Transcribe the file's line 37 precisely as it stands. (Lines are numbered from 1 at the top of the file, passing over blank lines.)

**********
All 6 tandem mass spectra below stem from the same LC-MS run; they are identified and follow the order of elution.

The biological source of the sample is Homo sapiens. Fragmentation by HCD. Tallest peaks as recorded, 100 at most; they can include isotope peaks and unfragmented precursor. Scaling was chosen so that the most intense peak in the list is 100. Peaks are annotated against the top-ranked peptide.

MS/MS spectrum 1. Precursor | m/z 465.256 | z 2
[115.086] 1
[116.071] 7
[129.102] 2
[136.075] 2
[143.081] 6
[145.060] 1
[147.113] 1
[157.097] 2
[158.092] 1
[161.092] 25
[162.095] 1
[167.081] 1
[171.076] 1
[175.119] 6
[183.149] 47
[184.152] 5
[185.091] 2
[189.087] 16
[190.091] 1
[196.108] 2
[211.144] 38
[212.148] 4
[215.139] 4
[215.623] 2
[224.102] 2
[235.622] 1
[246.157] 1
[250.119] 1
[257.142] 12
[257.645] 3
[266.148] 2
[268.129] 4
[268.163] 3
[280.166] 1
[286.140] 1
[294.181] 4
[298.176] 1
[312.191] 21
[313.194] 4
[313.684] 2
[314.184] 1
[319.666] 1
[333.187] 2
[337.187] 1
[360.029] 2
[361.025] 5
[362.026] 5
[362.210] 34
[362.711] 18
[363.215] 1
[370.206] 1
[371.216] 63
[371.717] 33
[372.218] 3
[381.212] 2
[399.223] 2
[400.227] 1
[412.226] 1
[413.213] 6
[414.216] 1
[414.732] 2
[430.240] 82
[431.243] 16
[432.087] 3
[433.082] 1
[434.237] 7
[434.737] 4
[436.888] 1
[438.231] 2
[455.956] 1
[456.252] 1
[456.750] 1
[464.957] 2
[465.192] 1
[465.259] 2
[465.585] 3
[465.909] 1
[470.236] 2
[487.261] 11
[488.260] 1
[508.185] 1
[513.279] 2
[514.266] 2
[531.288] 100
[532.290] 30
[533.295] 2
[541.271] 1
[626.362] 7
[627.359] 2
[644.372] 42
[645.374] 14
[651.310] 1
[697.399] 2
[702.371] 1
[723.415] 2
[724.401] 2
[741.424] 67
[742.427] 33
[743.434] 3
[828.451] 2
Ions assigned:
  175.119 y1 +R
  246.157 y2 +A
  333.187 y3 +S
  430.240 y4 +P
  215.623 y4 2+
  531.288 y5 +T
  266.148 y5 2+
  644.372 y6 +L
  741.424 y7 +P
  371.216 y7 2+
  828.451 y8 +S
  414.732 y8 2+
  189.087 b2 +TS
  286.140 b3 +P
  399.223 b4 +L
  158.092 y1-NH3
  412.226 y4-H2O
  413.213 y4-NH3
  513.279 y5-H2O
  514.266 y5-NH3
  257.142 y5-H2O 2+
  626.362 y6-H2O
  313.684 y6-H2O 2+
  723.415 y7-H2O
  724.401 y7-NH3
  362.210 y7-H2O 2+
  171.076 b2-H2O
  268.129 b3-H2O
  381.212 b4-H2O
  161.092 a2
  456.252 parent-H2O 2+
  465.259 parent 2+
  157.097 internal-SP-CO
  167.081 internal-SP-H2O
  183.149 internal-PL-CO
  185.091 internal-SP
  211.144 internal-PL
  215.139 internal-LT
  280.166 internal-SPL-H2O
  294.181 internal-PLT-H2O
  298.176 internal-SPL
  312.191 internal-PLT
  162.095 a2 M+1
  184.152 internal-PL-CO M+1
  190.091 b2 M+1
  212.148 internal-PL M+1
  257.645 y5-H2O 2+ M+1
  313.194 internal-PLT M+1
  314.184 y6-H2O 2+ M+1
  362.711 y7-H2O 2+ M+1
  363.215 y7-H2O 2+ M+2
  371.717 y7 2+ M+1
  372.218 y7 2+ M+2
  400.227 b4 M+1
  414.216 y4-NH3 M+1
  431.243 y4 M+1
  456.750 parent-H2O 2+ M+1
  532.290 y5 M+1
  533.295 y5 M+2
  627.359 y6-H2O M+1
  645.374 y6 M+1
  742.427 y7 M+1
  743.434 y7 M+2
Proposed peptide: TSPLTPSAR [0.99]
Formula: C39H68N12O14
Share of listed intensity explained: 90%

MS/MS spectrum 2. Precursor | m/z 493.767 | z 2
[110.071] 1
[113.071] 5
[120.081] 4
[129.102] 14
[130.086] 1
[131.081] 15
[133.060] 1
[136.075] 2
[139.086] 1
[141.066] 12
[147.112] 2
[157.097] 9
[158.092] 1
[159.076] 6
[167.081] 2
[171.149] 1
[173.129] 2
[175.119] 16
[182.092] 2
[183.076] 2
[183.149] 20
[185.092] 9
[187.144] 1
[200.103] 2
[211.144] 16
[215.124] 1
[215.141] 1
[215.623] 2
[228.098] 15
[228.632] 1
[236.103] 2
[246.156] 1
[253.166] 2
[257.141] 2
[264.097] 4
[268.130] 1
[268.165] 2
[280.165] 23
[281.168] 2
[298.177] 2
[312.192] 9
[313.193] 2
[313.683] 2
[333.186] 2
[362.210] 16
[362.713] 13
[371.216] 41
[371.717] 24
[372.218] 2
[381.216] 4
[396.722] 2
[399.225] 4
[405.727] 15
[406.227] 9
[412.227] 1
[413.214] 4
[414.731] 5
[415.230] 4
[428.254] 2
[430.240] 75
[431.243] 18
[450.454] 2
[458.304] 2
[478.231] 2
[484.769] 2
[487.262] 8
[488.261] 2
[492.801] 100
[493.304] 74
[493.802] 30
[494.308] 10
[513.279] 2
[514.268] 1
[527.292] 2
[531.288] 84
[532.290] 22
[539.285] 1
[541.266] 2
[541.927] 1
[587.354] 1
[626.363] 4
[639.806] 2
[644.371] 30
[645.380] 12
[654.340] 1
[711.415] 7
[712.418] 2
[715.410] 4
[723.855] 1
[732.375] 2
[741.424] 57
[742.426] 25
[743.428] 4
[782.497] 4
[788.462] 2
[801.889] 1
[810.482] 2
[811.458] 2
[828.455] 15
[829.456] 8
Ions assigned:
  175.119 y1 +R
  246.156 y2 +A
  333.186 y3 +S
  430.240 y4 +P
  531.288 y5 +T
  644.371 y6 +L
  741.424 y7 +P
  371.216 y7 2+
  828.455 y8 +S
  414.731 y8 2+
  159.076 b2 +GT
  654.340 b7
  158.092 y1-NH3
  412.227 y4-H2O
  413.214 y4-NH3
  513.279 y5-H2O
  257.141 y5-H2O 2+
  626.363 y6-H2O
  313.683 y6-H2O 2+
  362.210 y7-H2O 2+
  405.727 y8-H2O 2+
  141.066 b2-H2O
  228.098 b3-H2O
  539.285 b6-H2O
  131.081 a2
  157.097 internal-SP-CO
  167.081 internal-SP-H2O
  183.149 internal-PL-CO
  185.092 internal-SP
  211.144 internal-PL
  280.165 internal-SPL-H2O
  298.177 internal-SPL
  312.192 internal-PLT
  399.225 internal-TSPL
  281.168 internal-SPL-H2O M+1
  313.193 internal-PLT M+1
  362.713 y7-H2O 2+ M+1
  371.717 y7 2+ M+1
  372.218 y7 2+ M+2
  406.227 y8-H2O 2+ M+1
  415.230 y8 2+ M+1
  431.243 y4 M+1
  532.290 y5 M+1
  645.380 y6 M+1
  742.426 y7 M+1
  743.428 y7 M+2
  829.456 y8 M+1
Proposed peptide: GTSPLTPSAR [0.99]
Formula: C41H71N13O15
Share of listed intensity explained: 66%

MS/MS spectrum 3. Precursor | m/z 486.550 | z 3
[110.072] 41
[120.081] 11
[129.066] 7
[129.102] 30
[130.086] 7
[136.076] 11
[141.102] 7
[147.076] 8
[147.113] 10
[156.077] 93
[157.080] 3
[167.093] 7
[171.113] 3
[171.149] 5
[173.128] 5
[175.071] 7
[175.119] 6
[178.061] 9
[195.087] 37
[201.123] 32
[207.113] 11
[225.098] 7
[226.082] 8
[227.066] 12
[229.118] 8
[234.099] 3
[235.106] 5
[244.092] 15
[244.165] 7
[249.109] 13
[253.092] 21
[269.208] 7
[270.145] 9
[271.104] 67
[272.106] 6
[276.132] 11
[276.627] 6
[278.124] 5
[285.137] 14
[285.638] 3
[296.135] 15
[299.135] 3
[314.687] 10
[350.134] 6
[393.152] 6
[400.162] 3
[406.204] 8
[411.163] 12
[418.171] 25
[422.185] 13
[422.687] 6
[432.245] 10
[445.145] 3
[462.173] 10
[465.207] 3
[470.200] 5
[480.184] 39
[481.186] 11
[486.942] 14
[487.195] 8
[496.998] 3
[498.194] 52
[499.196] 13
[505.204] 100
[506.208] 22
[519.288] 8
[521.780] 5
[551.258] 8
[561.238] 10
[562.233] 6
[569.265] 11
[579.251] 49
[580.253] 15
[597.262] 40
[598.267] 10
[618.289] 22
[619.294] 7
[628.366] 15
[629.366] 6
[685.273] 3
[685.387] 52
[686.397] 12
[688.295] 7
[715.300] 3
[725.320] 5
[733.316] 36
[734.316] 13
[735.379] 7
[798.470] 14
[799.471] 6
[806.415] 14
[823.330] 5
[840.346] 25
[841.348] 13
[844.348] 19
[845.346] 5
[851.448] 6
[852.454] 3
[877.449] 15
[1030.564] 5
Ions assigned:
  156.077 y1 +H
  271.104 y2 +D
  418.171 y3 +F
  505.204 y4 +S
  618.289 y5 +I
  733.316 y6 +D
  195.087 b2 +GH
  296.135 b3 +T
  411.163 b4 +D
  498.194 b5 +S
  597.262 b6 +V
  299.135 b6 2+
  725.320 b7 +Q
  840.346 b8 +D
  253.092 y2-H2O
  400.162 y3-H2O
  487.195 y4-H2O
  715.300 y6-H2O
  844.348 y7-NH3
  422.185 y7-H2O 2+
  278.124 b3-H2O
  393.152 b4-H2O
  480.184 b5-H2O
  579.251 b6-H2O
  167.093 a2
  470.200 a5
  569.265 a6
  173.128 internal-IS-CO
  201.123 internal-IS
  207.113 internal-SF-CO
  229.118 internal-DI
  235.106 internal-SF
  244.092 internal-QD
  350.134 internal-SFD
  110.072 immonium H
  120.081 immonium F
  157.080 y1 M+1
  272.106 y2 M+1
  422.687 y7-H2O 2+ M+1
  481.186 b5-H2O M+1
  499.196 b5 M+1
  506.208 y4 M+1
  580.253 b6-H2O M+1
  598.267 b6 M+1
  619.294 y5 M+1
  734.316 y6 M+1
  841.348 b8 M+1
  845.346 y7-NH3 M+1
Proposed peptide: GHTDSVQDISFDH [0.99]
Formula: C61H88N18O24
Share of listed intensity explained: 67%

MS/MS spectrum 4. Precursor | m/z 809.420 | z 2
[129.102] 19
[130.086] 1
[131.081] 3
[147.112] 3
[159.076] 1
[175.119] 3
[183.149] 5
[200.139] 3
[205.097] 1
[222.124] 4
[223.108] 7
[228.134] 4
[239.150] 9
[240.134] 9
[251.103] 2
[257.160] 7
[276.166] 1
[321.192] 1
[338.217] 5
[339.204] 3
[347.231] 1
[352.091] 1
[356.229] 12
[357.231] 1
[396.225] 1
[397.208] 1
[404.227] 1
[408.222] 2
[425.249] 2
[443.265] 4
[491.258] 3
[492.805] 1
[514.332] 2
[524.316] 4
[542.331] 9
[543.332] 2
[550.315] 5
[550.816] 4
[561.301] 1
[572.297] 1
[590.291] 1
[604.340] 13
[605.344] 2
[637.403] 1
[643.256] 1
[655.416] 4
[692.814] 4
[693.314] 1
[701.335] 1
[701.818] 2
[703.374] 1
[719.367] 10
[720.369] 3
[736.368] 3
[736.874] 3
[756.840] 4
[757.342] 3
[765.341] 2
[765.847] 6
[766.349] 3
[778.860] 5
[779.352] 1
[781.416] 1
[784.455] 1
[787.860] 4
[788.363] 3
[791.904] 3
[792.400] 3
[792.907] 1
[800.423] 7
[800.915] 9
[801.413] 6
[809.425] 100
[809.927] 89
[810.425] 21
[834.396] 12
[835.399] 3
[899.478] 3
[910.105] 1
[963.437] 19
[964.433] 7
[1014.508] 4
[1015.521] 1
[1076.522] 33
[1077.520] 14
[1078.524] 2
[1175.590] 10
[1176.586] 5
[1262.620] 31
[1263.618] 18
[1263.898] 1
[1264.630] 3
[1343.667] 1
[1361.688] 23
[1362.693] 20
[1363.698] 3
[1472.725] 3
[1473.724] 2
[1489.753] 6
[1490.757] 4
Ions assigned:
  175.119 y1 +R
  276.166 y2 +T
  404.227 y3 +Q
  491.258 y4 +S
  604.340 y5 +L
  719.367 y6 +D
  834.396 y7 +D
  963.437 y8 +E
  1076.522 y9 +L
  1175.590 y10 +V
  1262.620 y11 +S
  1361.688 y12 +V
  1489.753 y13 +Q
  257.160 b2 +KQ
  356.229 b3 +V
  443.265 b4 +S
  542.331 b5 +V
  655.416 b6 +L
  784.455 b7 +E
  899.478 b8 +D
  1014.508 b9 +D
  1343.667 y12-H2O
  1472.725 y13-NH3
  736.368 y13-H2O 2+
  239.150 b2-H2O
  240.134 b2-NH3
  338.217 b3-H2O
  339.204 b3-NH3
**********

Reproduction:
[280.166] 1